February, coming in hot! Or… still freaking cold. Dividends still come through to keep things exciting for the short month. The stock market has continued to be on a tear, making it hard for additional investment. I know I am preaching to the choir. Let’s see how I did and check out my February 2019 dividend income.
I received a total of $628.48 of dividend income in February. Setting another dividend income record for the month I’m reporting on and typing that out NEVER gets old. Additionally, my wife earned $140.02 this month and I am still debating on how to incorporate that into the analysis, which I don’t mind this problem, right? Therefore, combined we earned almost $800 for the month! Further, the 401(k), Health Savings Account (HSA) and all dividends are automatically invested/reinvested and helps take the emotion out of timing & making a decision. Also, to find out why I max out my 401(k) and HSA – please refer to the 3rd part of my tax series, (I have had 2 contributions now, since I have been allowed to contribute to the 401k since 2/8/19) as that describes the magnitude of benefits to increase the amount you can invest due to reduction in taxes. Here is the breakdown of dividend income for the month of February!
Whenever that AT&T (T) dividend comes in, I laugh. It’s massive and when they are trading around $30-$32 per share, you know that reinvestment is strong! WestRock’s (WRK) dividend is coming in real strong and Caterpillar (CAT) is showing some life. I hope CAT has a dividend increase this year, fingers are crossed. Procter’s (PG) dividend is getting bigger, to say the least. Overall, not too shabby for February.
I have split out between the individual stock amounts and the retirement accounts, as the ” – R” indicates a retirement account dividend (or the furthest column to the right). I separate these two, as I like to know what portion of my dividend income is coming from those retirement accounts that I cannot touch until 59.5 (barring any other usage rule I could use). Here, it shows that I received a total of $286.75 (up from $171.67 last year) or 45.7% of my income from retirement accounts and the other 54.3% was from my individual taxable account portfolio. This ratio increased from last year due to the special dividend from Citizens & Northern (CZNC). Lastly, this shows from retirement accounts that I’m all ready for my set it and forget it mentality to keep that income going. To see my portfolio – one can go to our portfolio summary page.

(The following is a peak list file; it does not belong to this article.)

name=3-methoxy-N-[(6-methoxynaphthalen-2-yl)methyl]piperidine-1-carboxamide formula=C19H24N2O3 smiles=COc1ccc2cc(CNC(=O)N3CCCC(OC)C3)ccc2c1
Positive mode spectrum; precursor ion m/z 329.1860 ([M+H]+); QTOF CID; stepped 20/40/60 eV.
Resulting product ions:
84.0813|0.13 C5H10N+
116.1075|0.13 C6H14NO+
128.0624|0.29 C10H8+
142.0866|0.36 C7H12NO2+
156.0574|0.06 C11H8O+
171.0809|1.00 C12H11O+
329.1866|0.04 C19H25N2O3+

Dividend Income Year over Year Comparison
Now, I will compare the previous year’s linked month to this month. Again, another incredibly high growth rate, as my dividend income was up 62%! My goal is to be well over $800, if I can, in dividend income next year. An extra $200 higher is going to be a massive effort and I’m ready to take on the challenge. Of course we have new names, WestRock (WRK), Starbucks (SBUX) and AbbVie (ABBV). Further, Outside of CVS, every dividend income producing stock increased their dividend. CVS – you better change that in 2020. The remaining increase in the taxable account was due to dividend reinvestment, the final leg of the trifecta (the other two are new capital and dividend increases).
A month wouldn’t be a month without high quality companies increasing their dividend! See the small chart below for the details on the dividend increase announced this month from my portfolio.
What isn’t listed here that serves cheese, hot dogs and ketchup? Yes, the dividend CUT from Kraft-Heinz (KHC) is not listed here, which REDUCED my forward income by $46. I don’t even want to keep talking about it, so I won’t. It stings, as it completely washes out this growth above. The dividend increases above represent an investment $943.71 at 3.50% to accomplish this feat. Thus far, two stocks have cut their dividend in my portfolio, Kraft and Tupperware (TUP).
Dividend Income Conclusion & Summary
The name of the game is to apply what you learn through financial education. The next steps are to maximize every dollar for investment opportunities and live a balanced life. My plan is to show that dividend income can be a revenue engine. A revenue engine that can allow you to take back control of your life. Dividend investing, once you learn the right way, becomes easier and starts to make quite a bit of sense!
There is a nice adjustment to my most recent monthly expenditures article. My property taxes increased by 14%. Therefore, my new average is around $1,040 per month, on the mortgage/property tax/insurance. Therefore, my current dividend income would cover almost 55% of my average $1,040 monthly expense, which includes the mortgage, property taxes, insurance and utilities. Climbing, but not quite there, over halfway (at least). In similar fashion – all of the investing from last year and moves this year, shows that my aim to save 60% of my income, and making every dollar count, has allowed promising results already this year.
I have tweeted about this, but gosh damn, give me some warm weather. I need that so bad, maybe warmer weather will make stocks go down, as obviously, cold weather has popped up pricing! In all honesty, I cannot be any more thankful for this journal, community and being able to share this with everyone. I truly hope that you can see the power of this, in hopes of brightening your financial journey. Thank you again, good luck and happy investing!